The Doctrine of Awakening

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The Doctrine of Awakening: The Attainment of Self-Mastery According to the Earliest Buddhist Texts is a book by philosopher and esotericist Julius Evola. The book was first published in Italian as La dottrina del risveglio in 1943. It was translated into English in 1948 by H.E. Musson, and republished in 1997 (ISBN 0-89281-553-1).

Table of Contents[edit]

  • Translator's Foreword
  • Preface
  • Introduction
    • Part I: Principles
  • 1. Varieties of Ascesis
  • 2. The Aryan-ness of the Doctrine of Awakening
  • 3. The Historical Context of the Doctrine of Awakening
  • 4. Destruction of the Demon of Dialectics
  • 5. The Flame and Samsaric Consciousness
  • 6. Conditioned Genesis
  • 7. Determination of the Vocations
    • Part II: Practice
  • 8. The Qualities of the Combatant and the "Departure"
  • 9. Defense and Consolidation
  • 10. Rightness
  • 11. Sidereal Awareness: The Wounds Close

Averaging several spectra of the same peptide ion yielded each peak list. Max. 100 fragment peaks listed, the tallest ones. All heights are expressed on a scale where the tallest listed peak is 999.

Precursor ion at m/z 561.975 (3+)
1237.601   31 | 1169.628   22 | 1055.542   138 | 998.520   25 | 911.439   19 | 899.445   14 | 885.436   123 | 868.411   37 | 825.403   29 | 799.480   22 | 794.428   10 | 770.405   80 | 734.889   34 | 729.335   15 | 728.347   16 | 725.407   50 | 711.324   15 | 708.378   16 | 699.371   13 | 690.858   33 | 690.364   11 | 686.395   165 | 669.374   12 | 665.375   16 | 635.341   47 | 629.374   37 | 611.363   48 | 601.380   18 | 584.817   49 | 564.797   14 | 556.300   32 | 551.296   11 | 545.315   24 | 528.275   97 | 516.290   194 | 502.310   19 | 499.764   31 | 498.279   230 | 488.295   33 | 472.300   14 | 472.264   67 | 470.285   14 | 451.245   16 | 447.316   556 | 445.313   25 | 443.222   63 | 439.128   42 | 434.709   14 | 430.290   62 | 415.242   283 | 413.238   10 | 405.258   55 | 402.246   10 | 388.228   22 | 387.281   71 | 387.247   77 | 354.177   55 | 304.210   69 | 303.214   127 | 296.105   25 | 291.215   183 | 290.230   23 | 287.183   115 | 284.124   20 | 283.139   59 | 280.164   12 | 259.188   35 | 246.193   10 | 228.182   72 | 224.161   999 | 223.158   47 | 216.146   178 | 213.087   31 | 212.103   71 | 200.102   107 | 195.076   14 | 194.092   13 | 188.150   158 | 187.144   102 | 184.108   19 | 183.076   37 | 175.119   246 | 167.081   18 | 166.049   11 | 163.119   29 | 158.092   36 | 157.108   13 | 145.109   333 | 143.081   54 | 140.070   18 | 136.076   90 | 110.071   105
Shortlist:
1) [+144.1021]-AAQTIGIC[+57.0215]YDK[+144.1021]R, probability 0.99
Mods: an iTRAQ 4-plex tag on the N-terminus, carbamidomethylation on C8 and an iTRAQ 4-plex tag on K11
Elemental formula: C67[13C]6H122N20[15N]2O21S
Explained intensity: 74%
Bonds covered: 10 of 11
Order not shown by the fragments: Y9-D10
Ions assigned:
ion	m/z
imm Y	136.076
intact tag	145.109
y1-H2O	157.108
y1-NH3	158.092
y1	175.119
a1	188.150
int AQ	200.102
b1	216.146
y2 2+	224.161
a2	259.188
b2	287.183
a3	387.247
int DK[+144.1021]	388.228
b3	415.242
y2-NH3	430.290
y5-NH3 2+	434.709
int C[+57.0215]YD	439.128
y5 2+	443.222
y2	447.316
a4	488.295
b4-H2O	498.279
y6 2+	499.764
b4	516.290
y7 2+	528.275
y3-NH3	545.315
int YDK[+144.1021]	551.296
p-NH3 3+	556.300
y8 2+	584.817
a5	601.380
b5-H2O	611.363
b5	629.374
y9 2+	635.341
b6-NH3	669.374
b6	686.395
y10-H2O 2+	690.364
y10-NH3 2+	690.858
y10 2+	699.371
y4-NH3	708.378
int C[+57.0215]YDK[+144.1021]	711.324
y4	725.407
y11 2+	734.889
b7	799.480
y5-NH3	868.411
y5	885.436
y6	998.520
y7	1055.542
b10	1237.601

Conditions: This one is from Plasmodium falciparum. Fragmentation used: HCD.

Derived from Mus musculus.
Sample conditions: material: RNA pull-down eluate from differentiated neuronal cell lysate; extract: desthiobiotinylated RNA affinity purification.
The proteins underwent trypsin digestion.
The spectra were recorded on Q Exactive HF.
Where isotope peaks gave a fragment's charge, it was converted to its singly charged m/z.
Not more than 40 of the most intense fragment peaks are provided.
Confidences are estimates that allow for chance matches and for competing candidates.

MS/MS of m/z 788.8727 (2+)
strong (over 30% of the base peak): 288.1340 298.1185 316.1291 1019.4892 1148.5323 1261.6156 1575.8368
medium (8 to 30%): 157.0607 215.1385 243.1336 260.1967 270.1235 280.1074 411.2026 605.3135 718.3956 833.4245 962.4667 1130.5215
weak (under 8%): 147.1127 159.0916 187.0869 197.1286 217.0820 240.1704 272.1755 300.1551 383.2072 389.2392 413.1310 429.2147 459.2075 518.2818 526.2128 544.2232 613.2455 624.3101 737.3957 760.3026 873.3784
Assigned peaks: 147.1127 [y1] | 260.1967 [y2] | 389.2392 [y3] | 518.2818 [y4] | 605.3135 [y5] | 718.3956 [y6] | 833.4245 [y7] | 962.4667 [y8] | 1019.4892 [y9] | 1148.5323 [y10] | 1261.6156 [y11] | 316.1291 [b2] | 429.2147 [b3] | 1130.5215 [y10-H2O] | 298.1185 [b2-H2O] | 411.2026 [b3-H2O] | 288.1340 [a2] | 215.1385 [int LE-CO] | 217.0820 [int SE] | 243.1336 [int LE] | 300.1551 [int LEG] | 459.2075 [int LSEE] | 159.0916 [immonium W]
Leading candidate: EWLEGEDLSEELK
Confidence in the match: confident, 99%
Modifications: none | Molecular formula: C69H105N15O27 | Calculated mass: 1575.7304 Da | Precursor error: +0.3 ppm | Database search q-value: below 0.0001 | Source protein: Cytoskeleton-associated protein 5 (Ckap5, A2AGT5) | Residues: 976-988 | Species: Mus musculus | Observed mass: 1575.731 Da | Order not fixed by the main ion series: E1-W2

• 12. The Four Jhana: The "Irradiant Contemplations"
  • 13. The States Free from Form and the Extinction
  • 14. Discrimination Between the "Powers"
  • 15. Phenomenology of the Great Liberation
  • 16. Signs of the Nonpareil
  • 17. The Void: "If the Mind Does Not Break"
  • 18. Up to Zen
  • 19. The Ariya Are Still Gathered on the Vulture's Peak
  • Index

Summary[edit]

Part I: Principles[edit]

Part I of the book is dedicated to establishing the history and development of ancient Buddhism. Chapter 5 goes on to discusses the notion of Samsara, and describe Buddhist self-mastery as a tiered process of self overcoming and eventual extinction. In Chapter 6, Evola outlines the Buddhist conception of "Conditioned Genisis," or Pratītyasamutpāda, the process through which every living entity is thought to come into being. Conditioned Genesis is highly structured, and entails 12 formal steps, or nidanas.[1]

Part II: Practice[edit]

Part II of the book departs from formal definitions and attempts to aid the reader in integrating an ancient Buddhist outlook into modern life. Throughout this section, Evola is ardent in his claim that the modern world is one of spiritual crisis, and he positions self-mastery through Buddhism as a potential solution.[2]

References[edit]

  1. ^ Evola, Julius (1997). The Doctrine of Awakening. Rochester, Vermont: Inner Traditions. pp. 0–92. ISBN 0-89281-553-1. 
  2. ^ Evola, Julius (1997). The Doctrine of Awakening. Rochester, Vermont: Inner Traditions. pp. 93–246. ISBN 0-89281-553-1. 

External links[edit]